Women's lifeguarding suits come in a wide variety of styles: From traditional, thick strapped one-pieces to minimalist bikinis. Depending on the day-to-day of your lifeguarding tasks, some suits will serve you better than others. This guide explains the pros and cons of different lifeguard suit styles.
Traditional Lifeguard Suits
Traditional lifeguard suits for women are thick or thin strapped one-pieces with keyhole backs. They are usually made of LYCRA® and have a stretchy quality makes them comfortable for long periods of use. This style of suit affords the most coverage, and may be preferred by lifeguards at indoor pools or aquatic facilities with conservative dress codes. The secure fit of a one-piece makes it ideal for guards who will be active in the water, whether teaching junior lifeguard classes, doing scans in the water, or making saves. Traditional lifeguard suits come in red or navy blue, usually with white GUARD or LIFEGUARD lettering across the chest.
Lifeguard Bikinis & Tankinis
Two-piece lifeguard suits are designed for action, and therefore usually come in "sport" or workout bikini styles. Again, the design of lifeguard bikinis balance function and comfort. LYCRA® and spandex fabrics make the suits stretchy enough to wear for hours without chafing, while their snug fit and streamlined design allows guards to move quickly through the water in case of an emergency.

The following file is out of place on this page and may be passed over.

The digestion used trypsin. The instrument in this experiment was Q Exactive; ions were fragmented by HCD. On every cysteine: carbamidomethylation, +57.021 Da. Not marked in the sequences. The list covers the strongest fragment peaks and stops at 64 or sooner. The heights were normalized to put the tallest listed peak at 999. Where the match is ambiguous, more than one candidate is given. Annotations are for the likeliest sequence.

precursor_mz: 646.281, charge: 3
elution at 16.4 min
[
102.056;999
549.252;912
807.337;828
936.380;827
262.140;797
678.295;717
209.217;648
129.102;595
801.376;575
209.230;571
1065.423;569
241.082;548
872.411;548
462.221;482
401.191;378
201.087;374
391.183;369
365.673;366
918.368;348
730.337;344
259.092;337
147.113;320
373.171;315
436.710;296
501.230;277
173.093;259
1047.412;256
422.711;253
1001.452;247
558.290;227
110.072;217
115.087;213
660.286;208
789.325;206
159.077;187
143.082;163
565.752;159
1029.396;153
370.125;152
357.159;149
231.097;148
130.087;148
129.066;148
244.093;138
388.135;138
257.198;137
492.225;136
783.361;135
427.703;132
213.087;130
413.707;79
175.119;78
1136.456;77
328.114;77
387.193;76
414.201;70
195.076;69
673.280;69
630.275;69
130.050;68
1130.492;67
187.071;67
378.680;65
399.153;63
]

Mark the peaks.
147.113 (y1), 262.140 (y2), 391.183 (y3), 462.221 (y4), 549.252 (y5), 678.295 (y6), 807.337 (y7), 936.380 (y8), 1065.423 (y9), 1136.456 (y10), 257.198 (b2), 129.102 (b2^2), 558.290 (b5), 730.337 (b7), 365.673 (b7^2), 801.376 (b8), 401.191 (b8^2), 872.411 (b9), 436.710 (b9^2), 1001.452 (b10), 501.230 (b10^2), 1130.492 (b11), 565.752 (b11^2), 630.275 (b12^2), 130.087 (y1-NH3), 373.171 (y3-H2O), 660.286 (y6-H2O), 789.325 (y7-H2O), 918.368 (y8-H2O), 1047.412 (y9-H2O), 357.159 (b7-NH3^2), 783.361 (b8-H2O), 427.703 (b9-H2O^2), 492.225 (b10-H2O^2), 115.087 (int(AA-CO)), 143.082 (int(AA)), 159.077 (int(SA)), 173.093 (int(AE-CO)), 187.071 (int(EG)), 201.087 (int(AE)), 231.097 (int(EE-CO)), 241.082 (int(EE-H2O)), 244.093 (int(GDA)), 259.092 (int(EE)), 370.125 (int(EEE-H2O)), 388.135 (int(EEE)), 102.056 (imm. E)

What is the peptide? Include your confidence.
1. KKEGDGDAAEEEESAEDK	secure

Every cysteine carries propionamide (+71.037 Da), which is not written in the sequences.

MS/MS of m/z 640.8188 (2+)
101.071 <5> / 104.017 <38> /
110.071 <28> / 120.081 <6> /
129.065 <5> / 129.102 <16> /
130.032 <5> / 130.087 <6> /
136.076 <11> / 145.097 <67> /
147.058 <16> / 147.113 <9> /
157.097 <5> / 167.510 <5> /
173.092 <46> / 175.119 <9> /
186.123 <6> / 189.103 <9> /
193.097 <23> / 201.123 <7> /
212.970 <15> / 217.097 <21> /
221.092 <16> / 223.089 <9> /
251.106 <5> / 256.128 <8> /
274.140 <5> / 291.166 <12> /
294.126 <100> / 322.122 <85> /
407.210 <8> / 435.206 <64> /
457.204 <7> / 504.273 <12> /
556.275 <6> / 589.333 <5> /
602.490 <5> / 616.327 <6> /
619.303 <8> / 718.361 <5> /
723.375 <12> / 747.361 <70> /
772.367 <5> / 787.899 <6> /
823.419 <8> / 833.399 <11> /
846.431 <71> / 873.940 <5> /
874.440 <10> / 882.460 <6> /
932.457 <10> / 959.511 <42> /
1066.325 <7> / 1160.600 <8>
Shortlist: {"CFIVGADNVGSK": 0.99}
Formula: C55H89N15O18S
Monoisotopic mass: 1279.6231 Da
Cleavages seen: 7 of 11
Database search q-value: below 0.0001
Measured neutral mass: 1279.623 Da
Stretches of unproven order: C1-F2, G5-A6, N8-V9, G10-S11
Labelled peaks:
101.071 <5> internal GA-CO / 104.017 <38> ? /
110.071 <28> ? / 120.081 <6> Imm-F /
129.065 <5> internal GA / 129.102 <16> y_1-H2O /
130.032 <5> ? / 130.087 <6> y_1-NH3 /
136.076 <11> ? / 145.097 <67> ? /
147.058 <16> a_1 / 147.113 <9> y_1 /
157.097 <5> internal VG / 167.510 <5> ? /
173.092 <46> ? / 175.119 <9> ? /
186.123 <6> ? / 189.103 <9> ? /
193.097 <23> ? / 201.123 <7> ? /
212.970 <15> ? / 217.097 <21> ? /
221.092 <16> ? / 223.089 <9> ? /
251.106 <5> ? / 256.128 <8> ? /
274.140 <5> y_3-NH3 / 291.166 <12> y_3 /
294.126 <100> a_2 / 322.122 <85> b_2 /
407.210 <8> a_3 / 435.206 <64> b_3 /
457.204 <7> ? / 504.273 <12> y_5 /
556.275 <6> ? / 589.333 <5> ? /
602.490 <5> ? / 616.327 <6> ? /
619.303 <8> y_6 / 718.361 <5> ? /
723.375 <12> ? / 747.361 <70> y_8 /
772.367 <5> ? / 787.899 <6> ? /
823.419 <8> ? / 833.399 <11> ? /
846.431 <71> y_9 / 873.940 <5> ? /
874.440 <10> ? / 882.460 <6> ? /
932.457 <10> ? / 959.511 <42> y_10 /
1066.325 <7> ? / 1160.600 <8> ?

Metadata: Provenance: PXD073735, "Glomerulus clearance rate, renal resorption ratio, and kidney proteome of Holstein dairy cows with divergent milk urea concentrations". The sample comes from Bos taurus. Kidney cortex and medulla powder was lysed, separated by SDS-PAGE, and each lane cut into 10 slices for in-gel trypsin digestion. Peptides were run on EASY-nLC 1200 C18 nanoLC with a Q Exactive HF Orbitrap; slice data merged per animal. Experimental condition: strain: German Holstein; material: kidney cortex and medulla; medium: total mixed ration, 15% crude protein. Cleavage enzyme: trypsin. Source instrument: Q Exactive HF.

Some brands — such as TYR™ — carry low-cut bikinis or even triangle-tops for female guards. Because less of the body is covered by fabric, lifeguarding bikinis are appreciated by female lifeguards who work in hot temperatures, and who also want to keep tan lines to a minimum.
Recently, some popular brands such as Speedo®, TYR®, and ClubSwim™ have started carrying lifeguard tankinis. These are ideal for the lifeguard who wants the freedom of a bikini, but the coverage of a one-piece.
Other Details to Consider
Many lifeguard suits are reversible and are red on one side, but can be switched to blue or black on the other. Reversible suits mean you have two solid-color guard suits in one, and may be more durable because of their doubled-up fabric. Make sure that any suit you order fits with your organization's dress code: There may be rules against black or blue suits, or even two-pieces. Lastly, remember that lifeguard suits are uniforms. They should fit you well enough to make a save in the water, and be comfortable enough to wear during your entire shift.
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